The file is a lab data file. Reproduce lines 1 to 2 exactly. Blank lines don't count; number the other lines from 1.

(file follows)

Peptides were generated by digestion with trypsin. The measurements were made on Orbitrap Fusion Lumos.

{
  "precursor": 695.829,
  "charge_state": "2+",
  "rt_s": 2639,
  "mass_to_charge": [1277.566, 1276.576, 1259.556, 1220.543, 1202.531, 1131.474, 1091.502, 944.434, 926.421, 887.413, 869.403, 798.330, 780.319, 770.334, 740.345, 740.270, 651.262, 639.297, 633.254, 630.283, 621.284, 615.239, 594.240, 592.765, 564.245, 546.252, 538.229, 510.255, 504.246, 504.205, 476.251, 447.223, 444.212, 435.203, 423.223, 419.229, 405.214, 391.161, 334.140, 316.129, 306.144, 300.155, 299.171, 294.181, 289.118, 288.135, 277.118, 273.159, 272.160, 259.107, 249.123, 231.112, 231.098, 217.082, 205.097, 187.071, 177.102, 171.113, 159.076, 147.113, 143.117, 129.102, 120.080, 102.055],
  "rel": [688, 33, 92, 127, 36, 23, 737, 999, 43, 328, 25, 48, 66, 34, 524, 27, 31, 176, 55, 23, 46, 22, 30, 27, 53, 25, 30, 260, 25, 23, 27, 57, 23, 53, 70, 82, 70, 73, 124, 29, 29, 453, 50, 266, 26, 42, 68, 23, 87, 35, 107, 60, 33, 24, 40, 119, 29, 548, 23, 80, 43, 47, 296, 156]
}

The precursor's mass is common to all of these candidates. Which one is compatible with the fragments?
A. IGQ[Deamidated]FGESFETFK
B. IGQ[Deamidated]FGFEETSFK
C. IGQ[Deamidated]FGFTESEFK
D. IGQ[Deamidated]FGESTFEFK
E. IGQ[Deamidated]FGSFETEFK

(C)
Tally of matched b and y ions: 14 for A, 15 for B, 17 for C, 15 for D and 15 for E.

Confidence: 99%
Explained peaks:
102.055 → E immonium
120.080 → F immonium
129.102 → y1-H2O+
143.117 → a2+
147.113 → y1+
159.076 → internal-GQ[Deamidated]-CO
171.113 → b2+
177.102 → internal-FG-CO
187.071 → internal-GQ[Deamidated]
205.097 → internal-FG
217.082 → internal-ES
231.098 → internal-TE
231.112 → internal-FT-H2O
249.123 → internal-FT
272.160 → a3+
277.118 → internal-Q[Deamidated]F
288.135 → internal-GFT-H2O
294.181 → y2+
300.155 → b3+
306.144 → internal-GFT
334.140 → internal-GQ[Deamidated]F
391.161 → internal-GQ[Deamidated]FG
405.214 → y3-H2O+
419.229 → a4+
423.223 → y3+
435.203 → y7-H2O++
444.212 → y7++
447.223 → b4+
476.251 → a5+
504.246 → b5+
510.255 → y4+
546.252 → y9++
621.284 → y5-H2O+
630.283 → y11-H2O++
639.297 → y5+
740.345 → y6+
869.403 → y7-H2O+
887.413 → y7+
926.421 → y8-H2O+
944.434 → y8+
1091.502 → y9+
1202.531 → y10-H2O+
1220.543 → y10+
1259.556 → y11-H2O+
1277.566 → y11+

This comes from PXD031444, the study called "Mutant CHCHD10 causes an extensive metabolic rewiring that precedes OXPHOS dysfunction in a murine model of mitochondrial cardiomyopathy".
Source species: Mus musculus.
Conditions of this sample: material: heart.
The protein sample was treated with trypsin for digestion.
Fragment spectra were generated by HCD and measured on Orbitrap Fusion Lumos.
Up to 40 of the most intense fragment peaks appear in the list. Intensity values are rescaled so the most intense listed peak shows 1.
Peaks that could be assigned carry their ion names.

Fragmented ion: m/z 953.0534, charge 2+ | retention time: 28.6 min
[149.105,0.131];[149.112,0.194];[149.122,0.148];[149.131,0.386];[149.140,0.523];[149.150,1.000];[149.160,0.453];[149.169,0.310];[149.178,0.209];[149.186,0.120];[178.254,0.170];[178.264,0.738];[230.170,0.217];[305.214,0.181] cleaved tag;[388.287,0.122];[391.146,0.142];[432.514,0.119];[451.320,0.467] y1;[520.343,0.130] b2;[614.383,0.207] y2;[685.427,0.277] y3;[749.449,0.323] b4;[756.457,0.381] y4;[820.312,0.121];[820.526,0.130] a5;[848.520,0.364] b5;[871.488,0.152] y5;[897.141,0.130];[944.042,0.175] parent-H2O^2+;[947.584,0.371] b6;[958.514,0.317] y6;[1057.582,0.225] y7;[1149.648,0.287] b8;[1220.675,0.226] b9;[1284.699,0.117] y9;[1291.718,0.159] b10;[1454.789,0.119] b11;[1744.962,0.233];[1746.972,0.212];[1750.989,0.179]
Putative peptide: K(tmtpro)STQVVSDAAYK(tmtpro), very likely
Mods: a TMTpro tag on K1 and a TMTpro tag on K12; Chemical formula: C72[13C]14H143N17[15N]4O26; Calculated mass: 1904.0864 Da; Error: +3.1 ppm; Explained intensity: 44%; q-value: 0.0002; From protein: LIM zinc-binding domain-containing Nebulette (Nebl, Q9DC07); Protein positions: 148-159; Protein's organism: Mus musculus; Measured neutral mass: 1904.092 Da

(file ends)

Peptides were generated by digestion with trypsin. The measurements were made on Orbitrap Fusion Lumos.

{